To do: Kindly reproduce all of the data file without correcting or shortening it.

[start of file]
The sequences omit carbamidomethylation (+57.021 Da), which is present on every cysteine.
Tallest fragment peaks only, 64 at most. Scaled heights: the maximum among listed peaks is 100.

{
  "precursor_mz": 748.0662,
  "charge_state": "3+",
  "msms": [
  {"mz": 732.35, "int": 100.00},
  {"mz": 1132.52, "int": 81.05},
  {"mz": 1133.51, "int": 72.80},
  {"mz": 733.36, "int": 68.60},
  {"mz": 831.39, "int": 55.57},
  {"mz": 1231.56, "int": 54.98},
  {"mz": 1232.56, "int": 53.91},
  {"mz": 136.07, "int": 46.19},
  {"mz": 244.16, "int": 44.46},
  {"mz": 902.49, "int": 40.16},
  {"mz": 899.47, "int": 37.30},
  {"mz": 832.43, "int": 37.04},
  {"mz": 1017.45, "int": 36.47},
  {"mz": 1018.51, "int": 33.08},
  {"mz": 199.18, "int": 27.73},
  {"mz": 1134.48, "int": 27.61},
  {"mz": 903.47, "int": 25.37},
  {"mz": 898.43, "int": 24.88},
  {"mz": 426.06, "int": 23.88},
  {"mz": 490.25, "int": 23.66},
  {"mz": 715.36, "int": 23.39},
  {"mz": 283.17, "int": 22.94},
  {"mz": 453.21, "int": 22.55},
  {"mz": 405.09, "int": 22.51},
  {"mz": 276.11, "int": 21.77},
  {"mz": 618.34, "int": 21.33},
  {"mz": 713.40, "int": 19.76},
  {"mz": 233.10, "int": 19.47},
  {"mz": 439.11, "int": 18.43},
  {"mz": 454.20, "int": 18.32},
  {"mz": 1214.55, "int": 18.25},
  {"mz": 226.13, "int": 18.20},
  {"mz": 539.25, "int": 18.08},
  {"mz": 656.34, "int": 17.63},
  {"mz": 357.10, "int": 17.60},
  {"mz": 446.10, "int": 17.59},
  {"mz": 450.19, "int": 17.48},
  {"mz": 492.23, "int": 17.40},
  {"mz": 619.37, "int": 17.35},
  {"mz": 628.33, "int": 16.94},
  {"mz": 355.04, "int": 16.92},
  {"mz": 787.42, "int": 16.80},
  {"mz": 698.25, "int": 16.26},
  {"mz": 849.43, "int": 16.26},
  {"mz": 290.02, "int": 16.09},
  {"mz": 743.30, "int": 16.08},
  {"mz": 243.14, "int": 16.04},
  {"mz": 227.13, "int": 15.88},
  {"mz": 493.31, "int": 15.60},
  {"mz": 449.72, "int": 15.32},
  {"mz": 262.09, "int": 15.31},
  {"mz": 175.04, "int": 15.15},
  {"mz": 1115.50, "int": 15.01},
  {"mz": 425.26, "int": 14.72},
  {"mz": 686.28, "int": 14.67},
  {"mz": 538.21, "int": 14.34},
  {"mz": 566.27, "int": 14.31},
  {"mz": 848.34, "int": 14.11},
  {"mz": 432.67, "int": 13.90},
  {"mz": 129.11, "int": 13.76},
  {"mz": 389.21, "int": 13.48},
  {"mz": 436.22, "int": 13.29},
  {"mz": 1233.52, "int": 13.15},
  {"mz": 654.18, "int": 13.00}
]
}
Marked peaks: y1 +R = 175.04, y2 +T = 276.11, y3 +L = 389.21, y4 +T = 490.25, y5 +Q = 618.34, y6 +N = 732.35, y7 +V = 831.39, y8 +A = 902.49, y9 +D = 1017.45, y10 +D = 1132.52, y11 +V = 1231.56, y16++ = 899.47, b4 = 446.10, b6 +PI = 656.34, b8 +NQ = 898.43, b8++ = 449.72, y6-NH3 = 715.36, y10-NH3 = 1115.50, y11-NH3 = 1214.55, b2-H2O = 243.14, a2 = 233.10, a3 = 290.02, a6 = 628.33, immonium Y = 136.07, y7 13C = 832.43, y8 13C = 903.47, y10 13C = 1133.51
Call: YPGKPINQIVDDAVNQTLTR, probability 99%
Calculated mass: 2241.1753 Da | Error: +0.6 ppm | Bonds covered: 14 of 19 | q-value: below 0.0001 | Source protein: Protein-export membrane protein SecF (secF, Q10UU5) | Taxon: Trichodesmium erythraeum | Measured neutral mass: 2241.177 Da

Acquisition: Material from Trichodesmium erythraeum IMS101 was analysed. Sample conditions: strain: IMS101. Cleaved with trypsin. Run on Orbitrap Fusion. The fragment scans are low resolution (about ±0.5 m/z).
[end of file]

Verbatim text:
The sequences omit carbamidomethylation (+57.021 Da), which is present on every cysteine.
Tallest fragment peaks only, 64 at most. Scaled heights: the maximum among listed peaks is 100.

{
  "precursor_mz": 748.0662,
  "charge_state": "3+",
  "msms": [
  {"mz": 732.35, "int": 100.00},
  {"mz": 1132.52, "int": 81.05},
  {"mz": 1133.51, "int": 72.80},
  {"mz": 733.36, "int": 68.60},
  {"mz": 831.39, "int": 55.57},
  {"mz": 1231.56, "int": 54.98},
  {"mz": 1232.56, "int": 53.91},
  {"mz": 136.07, "int": 46.19},
  {"mz": 244.16, "int": 44.46},
  {"mz": 902.49, "int": 40.16},
  {"mz": 899.47, "int": 37.30},
  {"mz": 832.43, "int": 37.04},
  {"mz": 1017.45, "int": 36.47},
  {"mz": 1018.51, "int": 33.08},
  {"mz": 199.18, "int": 27.73},
  {"mz": 1134.48, "int": 27.61},
  {"mz": 903.47, "int": 25.37},
  {"mz": 898.43, "int": 24.88},
  {"mz": 426.06, "int": 23.88},
  {"mz": 490.25, "int": 23.66},
  {"mz": 715.36, "int": 23.39},
  {"mz": 283.17, "int": 22.94},
  {"mz": 453.21, "int": 22.55},
  {"mz": 405.09, "int": 22.51},
  {"mz": 276.11, "int": 21.77},
  {"mz": 618.34, "int": 21.33},
  {"mz": 713.40, "int": 19.76},
  {"mz": 233.10, "int": 19.47},
  {"mz": 439.11, "int": 18.43},
  {"mz": 454.20, "int": 18.32},
  {"mz": 1214.55, "int": 18.25},
  {"mz": 226.13, "int": 18.20},
  {"mz": 539.25, "int": 18.08},
  {"mz": 656.34, "int": 17.63},
  {"mz": 357.10, "int": 17.60},
  {"mz": 446.10, "int": 17.59},
  {"mz": 450.19, "int": 17.48},
  {"mz": 492.23, "int": 17.40},
  {"mz": 619.37, "int": 17.35},
  {"mz": 628.33, "int": 16.94},
  {"mz": 355.04, "int": 16.92},
  {"mz": 787.42, "int": 16.80},
  {"mz": 698.25, "int": 16.26},
  {"mz": 849.43, "int": 16.26},
  {"mz": 290.02, "int": 16.09},
  {"mz": 743.30, "int": 16.08},
  {"mz": 243.14, "int": 16.04},
  {"mz": 227.13, "int": 15.88},
  {"mz": 493.31, "int": 15.60},
  {"mz": 449.72, "int": 15.32},
  {"mz": 262.09, "int": 15.31},
  {"mz": 175.04, "int": 15.15},
  {"mz": 1115.50, "int": 15.01},
  {"mz": 425.26, "int": 14.72},
  {"mz": 686.28, "int": 14.67},
  {"mz": 538.21, "int": 14.34},
  {"mz": 566.27, "int": 14.31},
  {"mz": 848.34, "int": 14.11},
  {"mz": 432.67, "int": 13.90},
  {"mz": 129.11, "int": 13.76},
  {"mz": 389.21, "int": 13.48},
  {"mz": 436.22, "int": 13.29},
  {"mz": 1233.52, "int": 13.15},
  {"mz": 654.18, "int": 13.00}
]
}
Marked peaks: y1 +R = 175.04, y2 +T = 276.11, y3 +L = 389.21, y4 +T = 490.25, y5 +Q = 618.34, y6 +N = 732.35, y7 +V = 831.39, y8 +A = 902.49, y9 +D = 1017.45, y10 +D = 1132.52, y11 +V = 1231.56, y16++ = 899.47, b4 = 446.10, b6 +PI = 656.34, b8 +NQ = 898.43, b8++ = 449.72, y6-NH3 = 715.36, y10-NH3 = 1115.50, y11-NH3 = 1214.55, b2-H2O = 243.14, a2 = 233.10, a3 = 290.02, a6 = 628.33, immonium Y = 136.07, y7 13C = 832.43, y8 13C = 903.47, y10 13C = 1133.51
Call: YPGKPINQIVDDAVNQTLTR, probability 99%
Calculated mass: 2241.1753 Da | Error: +0.6 ppm | Bonds covered: 14 of 19 | q-value: below 0.0001 | Source protein: Protein-export membrane protein SecF (secF, Q10UU5) | Taxon: Trichodesmium erythraeum | Measured neutral mass: 2241.177 Da

Acquisition: Material from Trichodesmium erythraeum IMS101 was analysed. Sample conditions: strain: IMS101. Cleaved with trypsin. Run on Orbitrap Fusion. The fragment scans are low resolution (about ±0.5 m/z).